Using heavy weights: Whether you’re a novice weightlifter or a pro, if you suffer from hip pains you should definitely be putting the kettlebell down! Weight-lifting can place too much stress on your body, especially your knees, lower back and hips. You should be focusing instead on gentle strengthening exercises and stretches in order to support your body as it recovers.
If your hips are killing you, you probably spend a lot of time sitting – in the car, at work, on that spinning seat – which puts your hips in near-constant “flexion”, says Cori Lefkowith, NASM-certified personal trainer and owner of Redefining Strength in Orange County, California. Even running involves a repetitive flexion movement that can cause pain.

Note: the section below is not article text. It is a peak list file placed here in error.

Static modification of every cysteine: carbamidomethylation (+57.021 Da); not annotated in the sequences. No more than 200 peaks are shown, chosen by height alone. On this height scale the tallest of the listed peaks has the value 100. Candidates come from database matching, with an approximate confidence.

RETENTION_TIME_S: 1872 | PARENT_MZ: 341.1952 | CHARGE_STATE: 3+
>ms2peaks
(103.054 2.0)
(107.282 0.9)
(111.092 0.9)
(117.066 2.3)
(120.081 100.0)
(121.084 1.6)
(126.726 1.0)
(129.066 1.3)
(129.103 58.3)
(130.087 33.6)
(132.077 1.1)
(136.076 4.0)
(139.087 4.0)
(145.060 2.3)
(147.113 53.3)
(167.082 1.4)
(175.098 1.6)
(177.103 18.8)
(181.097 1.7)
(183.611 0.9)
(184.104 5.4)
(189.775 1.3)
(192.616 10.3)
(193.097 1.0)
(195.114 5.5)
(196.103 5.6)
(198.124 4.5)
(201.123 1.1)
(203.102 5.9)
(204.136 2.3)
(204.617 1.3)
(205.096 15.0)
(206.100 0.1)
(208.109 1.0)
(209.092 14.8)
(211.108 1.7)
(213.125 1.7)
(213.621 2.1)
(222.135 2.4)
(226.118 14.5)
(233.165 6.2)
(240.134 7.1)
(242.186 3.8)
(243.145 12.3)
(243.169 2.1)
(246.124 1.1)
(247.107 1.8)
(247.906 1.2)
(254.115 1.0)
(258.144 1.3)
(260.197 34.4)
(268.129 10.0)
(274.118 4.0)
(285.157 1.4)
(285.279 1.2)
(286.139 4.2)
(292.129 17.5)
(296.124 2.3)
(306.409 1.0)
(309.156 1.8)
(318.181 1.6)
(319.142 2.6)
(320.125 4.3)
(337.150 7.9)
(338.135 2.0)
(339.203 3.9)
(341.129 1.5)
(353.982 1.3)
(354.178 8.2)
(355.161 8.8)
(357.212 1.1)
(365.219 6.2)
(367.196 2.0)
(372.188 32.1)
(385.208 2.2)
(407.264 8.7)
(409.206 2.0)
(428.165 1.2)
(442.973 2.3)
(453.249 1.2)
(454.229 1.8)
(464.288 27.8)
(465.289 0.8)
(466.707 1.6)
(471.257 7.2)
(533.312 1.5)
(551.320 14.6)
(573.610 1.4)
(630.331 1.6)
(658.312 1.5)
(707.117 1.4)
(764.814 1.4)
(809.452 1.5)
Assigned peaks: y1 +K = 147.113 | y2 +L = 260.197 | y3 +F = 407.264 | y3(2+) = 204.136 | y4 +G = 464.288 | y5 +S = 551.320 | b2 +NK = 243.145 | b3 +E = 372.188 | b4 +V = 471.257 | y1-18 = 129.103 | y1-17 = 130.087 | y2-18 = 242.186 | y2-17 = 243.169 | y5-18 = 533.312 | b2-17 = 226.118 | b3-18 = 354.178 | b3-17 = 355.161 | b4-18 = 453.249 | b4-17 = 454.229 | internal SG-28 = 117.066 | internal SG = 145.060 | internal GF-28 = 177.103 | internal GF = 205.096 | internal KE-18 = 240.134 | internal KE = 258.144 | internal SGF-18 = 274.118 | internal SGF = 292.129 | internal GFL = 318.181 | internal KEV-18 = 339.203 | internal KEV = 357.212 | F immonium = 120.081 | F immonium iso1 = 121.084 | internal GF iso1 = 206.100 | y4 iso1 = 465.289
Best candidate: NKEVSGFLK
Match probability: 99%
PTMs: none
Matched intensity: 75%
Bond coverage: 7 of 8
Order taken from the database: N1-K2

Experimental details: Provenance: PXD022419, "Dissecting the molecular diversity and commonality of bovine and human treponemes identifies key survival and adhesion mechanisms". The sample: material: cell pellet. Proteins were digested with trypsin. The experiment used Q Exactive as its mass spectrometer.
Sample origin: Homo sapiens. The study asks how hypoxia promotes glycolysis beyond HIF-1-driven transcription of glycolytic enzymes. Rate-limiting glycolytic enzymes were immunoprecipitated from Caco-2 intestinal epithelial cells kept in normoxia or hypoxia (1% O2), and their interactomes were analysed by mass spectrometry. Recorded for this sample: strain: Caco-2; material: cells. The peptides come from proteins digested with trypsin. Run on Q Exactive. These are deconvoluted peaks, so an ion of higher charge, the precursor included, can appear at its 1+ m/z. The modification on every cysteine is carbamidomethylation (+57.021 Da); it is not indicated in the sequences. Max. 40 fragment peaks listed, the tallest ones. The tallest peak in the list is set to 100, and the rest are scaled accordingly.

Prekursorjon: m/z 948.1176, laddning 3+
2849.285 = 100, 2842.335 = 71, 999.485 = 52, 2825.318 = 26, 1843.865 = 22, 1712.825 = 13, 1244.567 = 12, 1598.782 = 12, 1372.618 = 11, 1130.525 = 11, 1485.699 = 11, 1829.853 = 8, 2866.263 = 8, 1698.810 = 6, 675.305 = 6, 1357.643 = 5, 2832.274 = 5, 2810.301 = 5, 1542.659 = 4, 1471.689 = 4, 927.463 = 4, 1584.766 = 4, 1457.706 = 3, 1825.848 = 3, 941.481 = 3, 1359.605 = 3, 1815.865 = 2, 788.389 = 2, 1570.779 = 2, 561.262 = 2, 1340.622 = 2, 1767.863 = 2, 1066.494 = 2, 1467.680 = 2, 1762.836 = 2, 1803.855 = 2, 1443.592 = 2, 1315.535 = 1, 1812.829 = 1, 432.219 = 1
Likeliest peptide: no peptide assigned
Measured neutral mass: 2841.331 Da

Several NIH-funded clinical trials and other studies in patients aim to improve treatment options and prevention strategies for chronic low back pain, as well as add to the evidence base about existing treatments. A multi-year multicenter study called the Spine Patient Outcomes Research Trial (SPORT) compared the most commonly used surgical and nonsurgical treatments for patients with the three most common diagnoses for which spine surgery is performed: intervertebral disc herniation, spinal stenosis, and degenerative spondylisthesis. SPORT represented the largest clinical investigation to date looking at treatment results for these disabling and costly causes of chronic low back pain.